Annapurna Circuit by Bike

Jun 29th, 2016

I read that the Annapurna Circuit’s newly-built road “ruined” the classic trek. I read that the circuit’s “integrity” was destroyed. That it “wasn’t what it used to be.” That it might not even be “worth doing.”

Don’t believe everything you read. This past fall, when I pedaled in the shadow of the highest peaks on earth, the Himalayas were still unspoiled and the people still kindhearted.

Annapurna Circuit photo by Beth Puliti

While the road has enraged some trekking purists, it has allowed local villages to thrive from connectivity. It’s also unintentionally created a thrilling new way for intrepid travelers to explore by mountain bike — where thousand-foot cliffs are just a few pedal strokes away and rickety suspension bridges become a game of chicken with caravans of loaded yaks.

Annapurna Circuit by Beth Puliti

This once-in-a-lifetime experience can be overwhelming to plan, but that shouldn’t stop you from checking the circuit off your bucket list. Here are the nuts and bolts to make this trip a reality:

Bike & Carrying System

As with any bike tour, there are myriad ways to haul your gear, but keep in mind the route you’ll be riding on: a steep, technical jeep track and trekking trail. A touring bike with a traditional rack-and-pannier setup won’t give you the most enjoyable riding experience. A mountain bike is better matched for the rugged terrain and a frame bag carrying system is well balanced, lighter weight and won’t rattle or break in the rough off-road conditions. You’ll have access to a reputable bike shop in Kathmandu, but once you’re on the trail, it’s up to you to repair or replace anything that goes awry. Bring the appropriate extras and tools for the job.

Annapurna Circuit by Beth Puliti
Annapurna Circuit by Beth Puliti


The term “teahouse” originated when locals on the circuit began inviting weary travelers inside their home and offering them a bit of floor space and tea. Today, the route is overflowing with lodging still run by villagers who are more than happy to serve you tea, but houses have since evolved into quasi motels that contain beds, meals, a shower and toilet. You’ll be sleeping on a foam mattress and at times may share a bathroom and shower with other guests depending on the teahouse. Bring basic toiletries to clean and groom yourself, a warm sleeping bag as the provided blanket might not keep you warm enough, and something to keep you entertained in the evenings. Leave your tent behind.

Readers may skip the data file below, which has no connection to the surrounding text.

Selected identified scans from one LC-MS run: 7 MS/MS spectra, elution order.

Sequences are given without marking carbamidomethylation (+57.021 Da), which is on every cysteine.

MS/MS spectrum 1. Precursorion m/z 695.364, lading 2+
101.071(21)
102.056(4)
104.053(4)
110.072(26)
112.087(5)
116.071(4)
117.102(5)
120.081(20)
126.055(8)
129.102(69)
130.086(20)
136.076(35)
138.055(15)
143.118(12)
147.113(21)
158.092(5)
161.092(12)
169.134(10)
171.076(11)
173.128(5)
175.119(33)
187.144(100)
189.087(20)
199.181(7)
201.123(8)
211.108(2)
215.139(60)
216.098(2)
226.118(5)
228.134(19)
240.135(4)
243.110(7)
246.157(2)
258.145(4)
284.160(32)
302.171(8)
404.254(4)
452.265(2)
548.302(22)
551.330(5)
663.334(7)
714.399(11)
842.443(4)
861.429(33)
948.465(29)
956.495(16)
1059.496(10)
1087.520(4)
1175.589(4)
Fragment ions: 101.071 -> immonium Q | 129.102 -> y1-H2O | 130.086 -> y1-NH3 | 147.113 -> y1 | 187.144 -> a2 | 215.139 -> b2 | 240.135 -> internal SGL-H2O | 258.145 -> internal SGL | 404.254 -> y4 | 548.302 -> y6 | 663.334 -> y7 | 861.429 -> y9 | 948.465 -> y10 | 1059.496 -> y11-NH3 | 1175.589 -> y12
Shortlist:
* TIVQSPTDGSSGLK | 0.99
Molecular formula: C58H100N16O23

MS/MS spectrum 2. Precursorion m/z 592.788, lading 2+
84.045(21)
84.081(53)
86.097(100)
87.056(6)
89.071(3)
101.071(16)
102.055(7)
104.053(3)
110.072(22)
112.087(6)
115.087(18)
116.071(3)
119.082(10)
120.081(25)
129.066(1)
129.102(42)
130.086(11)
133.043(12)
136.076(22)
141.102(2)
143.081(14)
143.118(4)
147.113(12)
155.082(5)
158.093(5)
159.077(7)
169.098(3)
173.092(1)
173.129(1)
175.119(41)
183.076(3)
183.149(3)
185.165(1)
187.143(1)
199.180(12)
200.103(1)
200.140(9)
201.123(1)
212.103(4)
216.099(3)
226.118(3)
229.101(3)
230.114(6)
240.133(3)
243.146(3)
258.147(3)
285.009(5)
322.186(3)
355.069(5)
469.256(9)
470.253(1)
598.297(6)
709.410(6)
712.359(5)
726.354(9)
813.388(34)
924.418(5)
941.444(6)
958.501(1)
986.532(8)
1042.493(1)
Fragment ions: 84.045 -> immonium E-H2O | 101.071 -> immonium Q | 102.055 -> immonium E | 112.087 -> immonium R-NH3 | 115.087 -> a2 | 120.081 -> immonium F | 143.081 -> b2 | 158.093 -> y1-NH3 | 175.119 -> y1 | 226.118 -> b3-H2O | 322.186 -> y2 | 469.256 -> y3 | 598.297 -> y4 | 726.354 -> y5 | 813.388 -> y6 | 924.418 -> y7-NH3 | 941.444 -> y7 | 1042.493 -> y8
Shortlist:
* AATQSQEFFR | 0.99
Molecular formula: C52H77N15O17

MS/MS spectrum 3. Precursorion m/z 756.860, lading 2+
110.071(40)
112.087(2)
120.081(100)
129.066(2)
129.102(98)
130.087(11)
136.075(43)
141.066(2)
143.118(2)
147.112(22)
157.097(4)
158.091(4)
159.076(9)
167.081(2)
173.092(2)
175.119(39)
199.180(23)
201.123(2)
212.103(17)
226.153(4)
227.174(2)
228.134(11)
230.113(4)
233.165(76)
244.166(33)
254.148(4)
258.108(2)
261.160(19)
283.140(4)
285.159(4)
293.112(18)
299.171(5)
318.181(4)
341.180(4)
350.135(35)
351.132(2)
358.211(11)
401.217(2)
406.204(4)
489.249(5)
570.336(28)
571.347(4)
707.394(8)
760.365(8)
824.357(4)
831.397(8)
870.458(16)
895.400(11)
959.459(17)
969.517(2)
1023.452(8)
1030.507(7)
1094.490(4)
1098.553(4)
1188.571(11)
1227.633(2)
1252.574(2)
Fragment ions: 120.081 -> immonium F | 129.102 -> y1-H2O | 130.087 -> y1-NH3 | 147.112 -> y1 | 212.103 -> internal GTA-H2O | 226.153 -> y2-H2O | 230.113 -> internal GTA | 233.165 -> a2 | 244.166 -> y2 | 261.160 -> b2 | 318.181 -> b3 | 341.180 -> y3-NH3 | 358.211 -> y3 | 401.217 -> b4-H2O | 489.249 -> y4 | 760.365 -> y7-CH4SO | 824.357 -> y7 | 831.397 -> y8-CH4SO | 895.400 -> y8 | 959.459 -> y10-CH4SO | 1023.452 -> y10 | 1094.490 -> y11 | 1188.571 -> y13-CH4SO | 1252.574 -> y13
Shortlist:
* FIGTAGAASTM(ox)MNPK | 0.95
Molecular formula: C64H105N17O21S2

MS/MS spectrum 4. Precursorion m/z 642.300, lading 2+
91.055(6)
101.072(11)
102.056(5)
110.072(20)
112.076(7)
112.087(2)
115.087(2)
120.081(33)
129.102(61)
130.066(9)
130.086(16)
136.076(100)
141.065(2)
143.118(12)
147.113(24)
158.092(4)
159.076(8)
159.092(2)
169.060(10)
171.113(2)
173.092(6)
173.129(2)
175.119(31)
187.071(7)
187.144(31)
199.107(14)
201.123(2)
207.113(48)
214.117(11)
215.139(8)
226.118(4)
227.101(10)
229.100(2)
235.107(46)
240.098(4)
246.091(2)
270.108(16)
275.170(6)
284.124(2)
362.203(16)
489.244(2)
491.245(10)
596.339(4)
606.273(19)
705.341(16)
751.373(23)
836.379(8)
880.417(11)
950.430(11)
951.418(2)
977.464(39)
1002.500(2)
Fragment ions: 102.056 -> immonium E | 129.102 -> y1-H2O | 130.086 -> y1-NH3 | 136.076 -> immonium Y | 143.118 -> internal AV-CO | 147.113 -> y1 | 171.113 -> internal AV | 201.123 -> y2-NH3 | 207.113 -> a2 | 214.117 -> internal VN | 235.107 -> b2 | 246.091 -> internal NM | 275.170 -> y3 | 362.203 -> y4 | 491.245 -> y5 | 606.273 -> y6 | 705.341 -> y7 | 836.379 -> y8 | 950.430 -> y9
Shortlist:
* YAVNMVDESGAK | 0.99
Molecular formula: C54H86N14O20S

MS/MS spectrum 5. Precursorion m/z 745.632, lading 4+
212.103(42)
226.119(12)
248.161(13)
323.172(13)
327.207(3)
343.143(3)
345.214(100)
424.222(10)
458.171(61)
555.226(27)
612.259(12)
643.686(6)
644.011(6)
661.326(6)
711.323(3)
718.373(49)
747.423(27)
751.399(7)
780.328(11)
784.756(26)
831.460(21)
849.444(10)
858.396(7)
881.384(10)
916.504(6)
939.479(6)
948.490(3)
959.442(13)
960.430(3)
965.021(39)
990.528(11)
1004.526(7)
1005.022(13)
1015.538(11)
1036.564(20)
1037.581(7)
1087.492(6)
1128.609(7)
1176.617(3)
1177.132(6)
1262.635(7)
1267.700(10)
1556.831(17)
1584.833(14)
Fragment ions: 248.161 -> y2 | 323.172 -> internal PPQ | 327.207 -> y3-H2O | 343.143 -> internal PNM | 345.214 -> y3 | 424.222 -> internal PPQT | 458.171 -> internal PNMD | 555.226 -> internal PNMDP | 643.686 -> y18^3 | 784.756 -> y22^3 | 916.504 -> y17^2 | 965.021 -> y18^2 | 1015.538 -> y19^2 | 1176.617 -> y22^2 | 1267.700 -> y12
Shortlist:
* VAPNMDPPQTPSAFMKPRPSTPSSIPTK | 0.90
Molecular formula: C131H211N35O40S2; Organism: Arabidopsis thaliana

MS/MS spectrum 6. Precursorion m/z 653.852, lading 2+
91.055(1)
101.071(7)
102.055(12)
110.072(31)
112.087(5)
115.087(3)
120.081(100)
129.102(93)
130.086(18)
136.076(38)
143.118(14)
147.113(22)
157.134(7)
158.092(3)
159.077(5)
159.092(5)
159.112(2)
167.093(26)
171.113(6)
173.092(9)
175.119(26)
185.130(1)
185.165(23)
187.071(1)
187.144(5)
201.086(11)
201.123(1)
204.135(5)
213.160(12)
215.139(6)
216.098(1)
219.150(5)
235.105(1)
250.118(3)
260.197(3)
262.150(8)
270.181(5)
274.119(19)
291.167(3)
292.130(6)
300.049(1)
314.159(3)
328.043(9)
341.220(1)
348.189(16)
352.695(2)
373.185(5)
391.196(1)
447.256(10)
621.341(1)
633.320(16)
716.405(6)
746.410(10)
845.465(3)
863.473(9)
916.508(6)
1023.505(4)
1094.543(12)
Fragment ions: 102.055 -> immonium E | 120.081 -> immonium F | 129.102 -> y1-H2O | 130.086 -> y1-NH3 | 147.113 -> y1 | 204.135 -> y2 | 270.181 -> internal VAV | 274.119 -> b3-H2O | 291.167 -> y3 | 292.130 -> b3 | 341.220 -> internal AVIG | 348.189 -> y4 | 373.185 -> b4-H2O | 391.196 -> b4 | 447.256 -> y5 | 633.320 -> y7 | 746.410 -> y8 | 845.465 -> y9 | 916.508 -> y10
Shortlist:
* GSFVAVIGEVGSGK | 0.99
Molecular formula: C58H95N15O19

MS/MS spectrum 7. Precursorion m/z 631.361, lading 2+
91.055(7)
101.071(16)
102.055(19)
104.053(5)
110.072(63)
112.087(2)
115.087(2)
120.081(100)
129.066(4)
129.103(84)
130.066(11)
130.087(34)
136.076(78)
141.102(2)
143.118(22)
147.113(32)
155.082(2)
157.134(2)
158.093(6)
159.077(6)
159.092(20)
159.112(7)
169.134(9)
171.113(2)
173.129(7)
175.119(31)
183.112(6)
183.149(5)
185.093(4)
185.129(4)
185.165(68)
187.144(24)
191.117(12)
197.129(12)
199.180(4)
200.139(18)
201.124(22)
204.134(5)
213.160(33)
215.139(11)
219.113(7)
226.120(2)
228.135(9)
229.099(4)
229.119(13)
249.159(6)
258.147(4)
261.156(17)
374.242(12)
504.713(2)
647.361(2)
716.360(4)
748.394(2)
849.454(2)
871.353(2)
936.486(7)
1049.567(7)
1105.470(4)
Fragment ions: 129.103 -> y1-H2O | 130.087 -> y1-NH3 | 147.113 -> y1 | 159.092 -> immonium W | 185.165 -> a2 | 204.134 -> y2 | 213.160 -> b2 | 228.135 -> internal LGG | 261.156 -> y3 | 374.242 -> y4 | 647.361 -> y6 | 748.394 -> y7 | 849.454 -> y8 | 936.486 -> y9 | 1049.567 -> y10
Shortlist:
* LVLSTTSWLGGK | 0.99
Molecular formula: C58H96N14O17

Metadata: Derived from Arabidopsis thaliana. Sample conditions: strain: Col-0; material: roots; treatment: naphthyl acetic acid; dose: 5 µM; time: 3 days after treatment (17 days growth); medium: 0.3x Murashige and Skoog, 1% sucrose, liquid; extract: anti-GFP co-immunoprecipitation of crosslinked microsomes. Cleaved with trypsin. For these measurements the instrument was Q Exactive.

Annapurna Circuit by Beth Puliti


You’ll need to pack everything from a thin short-sleeved base layer for the toasty jungle at the start of the ride to insulating layers for higher, colder altitudes. Regulating your body temperature along the route is crucial and layering is the best way to do it. Remove articles of clothing when you work up a sweat and add them back when you lose your warmth. Cotton stays wet and extracts heat from your body. Leave it at home. Choose merino wool instead. It’ll wick away moisture, dry fast and repel odor. A hat, gloves, wind- and waterproof jacket and pants are essential and can double as warm layers. Extra clothing is strongly discouraged as it adds unnecessary weight.

Annapurna Circuit by Beth Puliti


“Dal bhat power, 24 hour?” Not quite. A few decades ago you might have chowed down on the traditional Nepalese dish of steamed rice and lentil soup as frequently as the notorious saying implies. These days, teahouses offer several-page menus full of temptations like pancakes, fried eggs, curry, lo mein, dumplings, noodle soup, pizza and, yes, even dal bhat. While you’re unlikely to eat the best meal of your life, it’s nice to have options at the end of each day. Most teahouses will request that you eat dinner and breakfast under their roof while charging you nothing—or next to it—for lodging. Stock up on snacks in Pokhara before you begin and at the tea houses each morning, and you won’t go hungry in between meals.

Annapurna Circuit by Beth Puliti


The tallest point of the Annapurna Circuit is Thorong La pass at 17,768 feet, which is likely to be the highest altitude you’ve pedaled a bicycle, or close to it. Weather and altitude sickness are two very real threats that cause many tourists to be airlifted off the trail every year. The best way to prevent altitude sickness is to ride slowly, acclimatize above 10,000 feet and listen to your body. You can also neutralize the effects of altitude sickness—or prevent it entirely—with acetazolamide, a medication that reduces headache, fatigue, dizziness, nausea and shortness of breath. If you have the time, wait until you’re in Nepal to buy the medicine (sold under the name Diamox) for far less than you would back home.

Maps & Permits

You’ll need to obtain two permits before riding the Annapurna Circuit: the Annapurna Conservation Area Permit (ACAP) and Trekkers Information Management System (TIMS). Bring your passport and multiple passport photos when you purchase them at the Nepal Tourism Board office in Kathmandu or Pokhara. Maps of the Circuit are for sale everywhere in both cities for a few dollars, some more durable and detailed than others.

Now — a year since twin earthquakes struck Nepal and kept an estimated 70 percent of travelers from traveling to the country — is the perfect time to visit. Nepal is still patiently waiting for adventure-seeking travelers to return in all forms.

Annapurna Circuit by Beth Puliti

Editor’s note: The July issue of Adventure Cyclist features a story on unicycling the Annapurna Circuit, but since most folks pedaling the route will be on two wheels, we reached out to contributor Beth Puliti, who just rode the famous circuit earlier this year.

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